No arguments, now.
No arguments, now.
Just over three minutes into 2006’s computer-animated holiday special A Christmas Carol: Scrooge’s Ghostly Tale, Ebenezer Scrooge (an anthropomorphic skunk) asks Bob Cratchit (a balding rabbit with a thick, luxurious moustache) to locate his missing coin. The coin – it is revealed with a dramatic flourish moments later – is actually sat atop skunk Scrooge’s head. There have been hundreds of radio, theatre, TV, and film adaptations of Charles Dickens’ Christmas classic, and each offers something different. Barbie has been Scrooge. Diesel from Thomas the Tank Engine has been Scrooge. Frasier has been Scrooge. Marley may have been dead to begin with, but scarcely a year passes when he isn’t resurrected in front of studio lights.
It comes as no surprise, then, that the BBC will shortly be airing a new three-part A Christmas Carol drama written by Peaky Blinders creator Steven Knight. “Do we really need another one?” Andy Serkis, who plays the Ghost of Christmas Past, is purported to have asked upon being offered the role. Technically, the answer is no. The five best possible adaptations of the classic story have already been made, and they’re ready for a re-watch. God bless them, bar one (skunk Scrooge can go to hell).
Provided you’re not a fan of Googling “how historically accurate is…”, you’re sure to be delighted by the greatest of the latest A Christmas Carol adaptations. Directed by Spooks and Hustle’s Bharat Nalluri, the story follows Charles Dickens as he attempts to write his holiday bestseller and is visited by apparitions of his characters. In essence, you get two movies for the price of one, as a destitute Dickens struggles to come up with the plot we now know and love and Ebenezer Scrooge sneers from the side-lines. There’s a whiff of cheese about the whole thing (“I thought this was a ghost story, not a fairy tale” remarks Scrooge himself), but it’s undeniably well-acted and produced, and offers a much (much) needed twist on the many (many) remakes.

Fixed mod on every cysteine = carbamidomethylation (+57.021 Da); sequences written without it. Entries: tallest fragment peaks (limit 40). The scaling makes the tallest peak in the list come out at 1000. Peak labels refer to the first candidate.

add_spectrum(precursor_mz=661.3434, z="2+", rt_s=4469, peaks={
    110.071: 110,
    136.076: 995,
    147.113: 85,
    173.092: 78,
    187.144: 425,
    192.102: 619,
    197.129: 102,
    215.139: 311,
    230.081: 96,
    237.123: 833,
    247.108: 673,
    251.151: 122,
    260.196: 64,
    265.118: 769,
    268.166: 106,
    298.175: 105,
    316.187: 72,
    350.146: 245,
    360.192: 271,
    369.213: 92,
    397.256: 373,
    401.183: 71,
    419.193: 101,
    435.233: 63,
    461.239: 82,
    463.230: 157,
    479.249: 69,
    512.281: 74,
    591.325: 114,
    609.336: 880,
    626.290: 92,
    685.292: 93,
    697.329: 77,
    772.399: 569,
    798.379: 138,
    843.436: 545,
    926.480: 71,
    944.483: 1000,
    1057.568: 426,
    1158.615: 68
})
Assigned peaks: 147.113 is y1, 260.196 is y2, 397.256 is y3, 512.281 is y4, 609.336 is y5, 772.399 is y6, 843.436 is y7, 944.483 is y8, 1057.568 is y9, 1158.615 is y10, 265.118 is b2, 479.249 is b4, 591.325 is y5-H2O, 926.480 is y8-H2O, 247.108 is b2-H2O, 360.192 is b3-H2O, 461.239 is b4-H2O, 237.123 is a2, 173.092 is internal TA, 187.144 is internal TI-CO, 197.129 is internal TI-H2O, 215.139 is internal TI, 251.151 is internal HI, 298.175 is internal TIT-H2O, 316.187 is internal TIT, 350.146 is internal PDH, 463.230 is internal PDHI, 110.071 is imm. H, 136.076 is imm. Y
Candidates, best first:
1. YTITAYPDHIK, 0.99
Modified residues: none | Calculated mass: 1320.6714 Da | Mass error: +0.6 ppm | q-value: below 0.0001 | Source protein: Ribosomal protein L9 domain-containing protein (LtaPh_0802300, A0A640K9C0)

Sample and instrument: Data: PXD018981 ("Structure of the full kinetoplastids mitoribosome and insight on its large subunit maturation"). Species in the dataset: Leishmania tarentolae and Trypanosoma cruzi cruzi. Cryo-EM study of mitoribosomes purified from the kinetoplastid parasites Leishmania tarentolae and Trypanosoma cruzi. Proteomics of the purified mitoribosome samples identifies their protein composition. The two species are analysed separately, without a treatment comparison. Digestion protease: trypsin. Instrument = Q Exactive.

There’s no point pretending that some things aren’t better with dinosaurs (sorry Charles). A Flintstones Christmas Carol is not the most heart-wrenching adaptation, nor is it the most anything-in-particular. Yet the made-for-TV movie is nostalgic good fun and surprisingly faithful to the original source material. Another story-within-a-story, the short film follows Fred as he plays Scrooge in a local play, and once the production kicks off, there are plenty of real, genuine Dickens quotes to yabba dabba do! at. “How can these prehistoric folk be celebrating the birth of a messiah not due for several millenia?” questioned a scathing TV Guide review written at the time. Like boiled sprouts in the middle of the Christmas dinner table, some questions are best left untouched.
Too many Christmas Carol adaptations gloss over the fact that Ebenezer Scrooge is an absolute Dickens-head, throwing in a few half-hearted humbugs and a couple of mean stares before calling the job done. Not so in eighties classic Scrooged, where Bill Murray goes full bastard with his character Frank Cross (subtle), an angry TV network president and modern-day Ebenezer who is broadcasting a live production of the classic tale. Murray’s Cross overworks his assistant, fires people on Christmas Eve, steals taxis from old women, and screams – a lot. After its release, Roger Egbert called the whole thing “one of the most disquieting, unsettling films to come along in quite some time”, which surely proves the movie did a great job at relaying the original message in a modern (or at least, once modern) era.
From the haunting chill of the windy sound effects to the unparalleled acting of Alastair Sim, watching this black-and-white classic should be firmly entrenched as one of your holiday traditions. This is your one-stop-shop for drama, darkness, and distinctly-not-for-kids sequences – the character acting and moody soundtrack bring the real horror of the story alive like no other adaptation. When Scrooge quakes in the snow in the presence of the cloaked Ghost of Christmas Future, you’re there. The mere memory of Tiny Tim gazing up at toys in a shop window is enough to make you cry. And can any adaptation really rival the remarkably powerful redemption scene, which cuts to the heart of Dickens’ original story? “Can you forgive a pig-headed old fool with no eyes to see with, no ears to hear with, all these years?” Yes mate, I can! The whole thing is captivating from start to finish.
Scrap everything you just read. Set fire to it, throw it in the bin, and set fire to it again. The best-acted, most powerfully portrayed Ebenezer Scrooge is Michael Caine’s, and the most-faithful, most heart-wrenching Christmas Carol adaptation belongs to the muppets. Thanks to Gonzo’s steadfast narration, the film features a whole host of the original’s lines, and when the movie does veer from the source material, it is undeniably superior. Dickens himself would have to concede that Tiny Tim is far better as a felt frog, and the omission of a penguin Christmas skating party is a black mark on his original work. There is not a single flaw in The Muppet Christmas Carol, from tiny, joy-filled moments like Rizzo kissing Gonzo on the nose to the big blockbuster songs. The film is so powerful that one tear-jerking song, When Love Is Gone, was actually cut from theatrical releases because it was feared the sequence made children too sad. I defy you to watch Michael Caine choking up (while singing!) and not conclude that the Oscars are a farce.
A Christmas Carol starring Tom Hardy and Guy Pearce starts on BBC One on December 19th 2019. Watch the trailer.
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